• Leberspätzle: Spätzle mixed with ground liver, often served as a soup with a clear broth
  • Spinatspatzeln (Tyrolean dialect): Spätzle which also contain spinach as one of the ingredients; a speciality of Trentino-Alto Adige/Südtirol
Spinatspatzeln  – Takeaway CC BY-SA 3.0

Spinatspatzeln (Tirolean dialect) or Spinat Spätzle (German) are a variety of Spätzle from Southern Tyrol. It contains spinach as one of the ingredients of the noodle. This version is served with cheese and ham. At a South Tirolean restaurant in Herrsching, Bavaria

Sweet

  • Kirschspätzle: Spätzle mixed with fresh cherries, dressed with clarified, browned butter, sugar and cinnamon and/or nutmeg. In the Allgäu, this is served as a one-dish supper in late summer.
  • Apfelspätzle: Spätzle with grated apples in the dough, dressed with clarified, browned butter, sugar, and cinnamon. In the Allgäu, this is served as a one-dish supper in autumn.

Vinschger Paarl – Pari de séghel or Panét de séghel

Vinschger Paarl – Rainer Zenz CC BY-SA 3.0

From Wikipedia, the free encyclopedia.
Vinschger Paarl (in Val di Sole called Pari de séghel or Panét de séghel) is a type of black bread typical of the Val Venosta, in Alto Adige and of the Valle di Sole in Trentino.
Vinschger paarl literally means “couple venostana,” that is, in practice, “loaf (of rye) venostana” (locally, it is often sufficient to say “paarl” to mean the product).
Description
This bread is kneaded using a mixture of flours: rye flour and spelt flour. This bread also has a typical shape, as it is made by joining two round and flat loaves, hence the name Paarl, which is “couple.”
This bread’s original recipe has been rediscovered, kept by the Benedictine monks of the Abbey of Monte Maria above Burgusio in Malles’ municipality: the Ur-Paarl.

Ingredients

For the biga:

5 g of brewer's yeast
220 g rye flour
200 ml lukewarm water

For the dough:

300 ml lukewarm water[3]
100 g of sourdough
150 g wholemeal spelt flour
350 g of rye flour
2 g of aromatic leaves
10 g of salt
2 g of crushed coriander
3 g of fennel seeds
2 g of cumin seeds

How to make Vinschger Paarl – Pari de séghel or Panét de séghel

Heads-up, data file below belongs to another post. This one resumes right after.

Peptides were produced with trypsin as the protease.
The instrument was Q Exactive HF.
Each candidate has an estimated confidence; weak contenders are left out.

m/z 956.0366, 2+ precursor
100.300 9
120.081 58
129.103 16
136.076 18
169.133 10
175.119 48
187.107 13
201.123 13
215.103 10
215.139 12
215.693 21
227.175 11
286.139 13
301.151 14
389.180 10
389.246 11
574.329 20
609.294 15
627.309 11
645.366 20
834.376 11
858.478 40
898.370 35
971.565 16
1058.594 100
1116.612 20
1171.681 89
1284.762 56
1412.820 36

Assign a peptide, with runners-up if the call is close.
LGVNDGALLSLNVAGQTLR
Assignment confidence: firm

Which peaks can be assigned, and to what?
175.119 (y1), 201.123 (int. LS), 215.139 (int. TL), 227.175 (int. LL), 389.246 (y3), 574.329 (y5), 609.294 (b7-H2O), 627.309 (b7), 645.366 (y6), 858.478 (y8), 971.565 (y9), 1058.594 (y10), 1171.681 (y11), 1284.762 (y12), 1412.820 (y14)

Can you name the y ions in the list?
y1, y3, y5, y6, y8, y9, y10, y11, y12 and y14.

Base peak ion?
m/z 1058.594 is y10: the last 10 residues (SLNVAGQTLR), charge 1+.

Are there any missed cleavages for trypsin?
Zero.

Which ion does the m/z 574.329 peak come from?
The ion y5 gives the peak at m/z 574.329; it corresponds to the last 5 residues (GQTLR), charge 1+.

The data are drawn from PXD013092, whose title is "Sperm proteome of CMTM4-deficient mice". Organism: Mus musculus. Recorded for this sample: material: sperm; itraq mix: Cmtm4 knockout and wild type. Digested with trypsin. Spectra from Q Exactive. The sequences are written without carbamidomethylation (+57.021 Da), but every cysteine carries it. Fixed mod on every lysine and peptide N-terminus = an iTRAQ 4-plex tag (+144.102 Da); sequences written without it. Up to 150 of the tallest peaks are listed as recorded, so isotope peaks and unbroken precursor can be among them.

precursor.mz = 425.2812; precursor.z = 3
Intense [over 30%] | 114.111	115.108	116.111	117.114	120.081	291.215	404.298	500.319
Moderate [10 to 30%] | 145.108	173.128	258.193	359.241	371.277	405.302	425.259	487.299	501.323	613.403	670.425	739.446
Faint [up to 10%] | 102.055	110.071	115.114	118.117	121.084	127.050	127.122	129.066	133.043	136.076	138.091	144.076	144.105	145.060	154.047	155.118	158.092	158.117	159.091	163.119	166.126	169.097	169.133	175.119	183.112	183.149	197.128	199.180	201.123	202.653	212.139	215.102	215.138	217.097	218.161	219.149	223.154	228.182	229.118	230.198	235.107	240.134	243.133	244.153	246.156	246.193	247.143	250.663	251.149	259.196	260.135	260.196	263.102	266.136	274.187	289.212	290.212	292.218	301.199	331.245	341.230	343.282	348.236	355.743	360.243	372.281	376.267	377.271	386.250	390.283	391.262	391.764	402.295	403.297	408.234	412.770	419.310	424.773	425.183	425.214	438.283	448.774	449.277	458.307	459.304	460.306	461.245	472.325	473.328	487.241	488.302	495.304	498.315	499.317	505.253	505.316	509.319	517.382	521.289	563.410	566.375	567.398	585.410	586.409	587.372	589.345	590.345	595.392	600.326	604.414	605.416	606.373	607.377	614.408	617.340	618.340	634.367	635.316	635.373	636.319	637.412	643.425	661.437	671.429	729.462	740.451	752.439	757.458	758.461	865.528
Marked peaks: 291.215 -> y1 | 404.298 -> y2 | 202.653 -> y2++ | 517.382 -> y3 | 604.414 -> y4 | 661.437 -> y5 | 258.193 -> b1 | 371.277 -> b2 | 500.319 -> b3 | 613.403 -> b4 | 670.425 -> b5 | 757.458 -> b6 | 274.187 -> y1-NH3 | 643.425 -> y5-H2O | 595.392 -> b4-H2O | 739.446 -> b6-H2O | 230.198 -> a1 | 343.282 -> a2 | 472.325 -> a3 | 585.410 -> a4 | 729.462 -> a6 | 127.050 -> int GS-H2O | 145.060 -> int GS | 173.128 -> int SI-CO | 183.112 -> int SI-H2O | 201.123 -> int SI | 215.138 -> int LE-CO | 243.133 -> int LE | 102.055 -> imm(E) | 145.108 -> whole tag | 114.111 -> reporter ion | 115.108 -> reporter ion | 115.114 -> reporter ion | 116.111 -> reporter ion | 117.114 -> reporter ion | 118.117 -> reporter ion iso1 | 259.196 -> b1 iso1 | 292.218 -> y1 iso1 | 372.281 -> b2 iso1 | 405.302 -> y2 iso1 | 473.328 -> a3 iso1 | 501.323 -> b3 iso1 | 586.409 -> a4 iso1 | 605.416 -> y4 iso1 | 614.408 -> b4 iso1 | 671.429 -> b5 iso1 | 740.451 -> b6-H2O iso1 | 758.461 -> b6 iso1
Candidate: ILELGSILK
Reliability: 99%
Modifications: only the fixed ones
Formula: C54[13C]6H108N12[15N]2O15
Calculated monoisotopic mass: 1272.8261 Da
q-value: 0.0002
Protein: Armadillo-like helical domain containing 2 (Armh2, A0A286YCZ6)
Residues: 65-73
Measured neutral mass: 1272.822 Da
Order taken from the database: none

Heat the water and mix it with the sourdough. Mix the two flours in a bowl with the yeast, the four aromatic leaves, salt, coriander, fennel seeds, and cumin. Cover the dough and let it rise for 20 minutes at a temperature of 35°. Knead the dough again, then give it a paired loaf shape. Sprinkle with spelt flour, let rise for another 20 minutes, and bake in the preheated oven. Bake initially at 220° and then at 170°, for a total baking time of 30-40 minutes.

Regional Recipe from Trentino-South Tyrol
Production area Val Venosta, Val di Sole

Strozzapreti

Strangozzi al ragù first course, Perugia, Umbria – Cantalamessa Public Domain

From Wikipedia, the free encyclopedia.
Strozzapreti is a family of different types of short pasta that can be in the form of the twisted cordon, macaroni, or gnocco, widespread in different Italian regions.

History

The name strozzapreti derives from the fact that this type of pasta, given its shape, is not always easy to eat and alludes maliciously to priests’ proverbial gluttony. Mentioned several times in Roman literature, for example, in the Sonnets of Giuseppe Gioachino Belli, strozzapreti was born as a pasta to be cooked then typical of holidays or bourgeois use. The poet describes them as “cannelletti of dried pasta, one inch long” to be seasoned or cooked with sughillo [stew sauce].”

How to make Strozzapreti

Strozzapreti Romagnoli
The pasta sheet must be rolled out with a rolling pin fairly thick; then, it must be cut into strips about 1.5 cm wide. In turn, the strips are cut at 5 cm or more in length and manually twisted one by one as for cavatelli (which are much smaller).

Strozzapreti Trentini – Stefano Bolognini Attribution

Typology and territorial diffusion

In Trentino and Milanese cuisine, strangolapreti is gnocchi made with stale bread, spinach, eggs, and Trentino Parmesan cheese, served with melted butter and sage. In Milanese and Larian cooking, soft cheese is also added.
In the cuisine of Romagna, strozzapreti is short twisted strands of pasta made by hand from water and flour. In the countryside between Faenza and Lugo is widespread strozzapreti with the knot, obtained by knotting each piece of pasta after twisting it on itself. In the kitchen of Imola and Lugo, between the end of ‘800 and the middle of ‘900, strozzapreti was called “priests suffocated,” terminology then disappeared and was slightly larger.

Umbrian cooking with the term strozzapreti or strangozzi is meant a long square section of pasta made of water and flour.
In Latium, cooking strozzapreti is spaghettoni pulled by hand. In Viterbo’s cooking, stratto is a hand made pasta, typical of Blera, seasoned with truffles.
In L’Aquila, strangolapreti is a big string of durum wheat pasta about 20 cm long.
Neapolitan cooking, with the term strangulapriévete, is designated simple gnocchi, homemade with water and flour.
In Salento, cooking with the term strangulaprevati are meant potato gnocchi.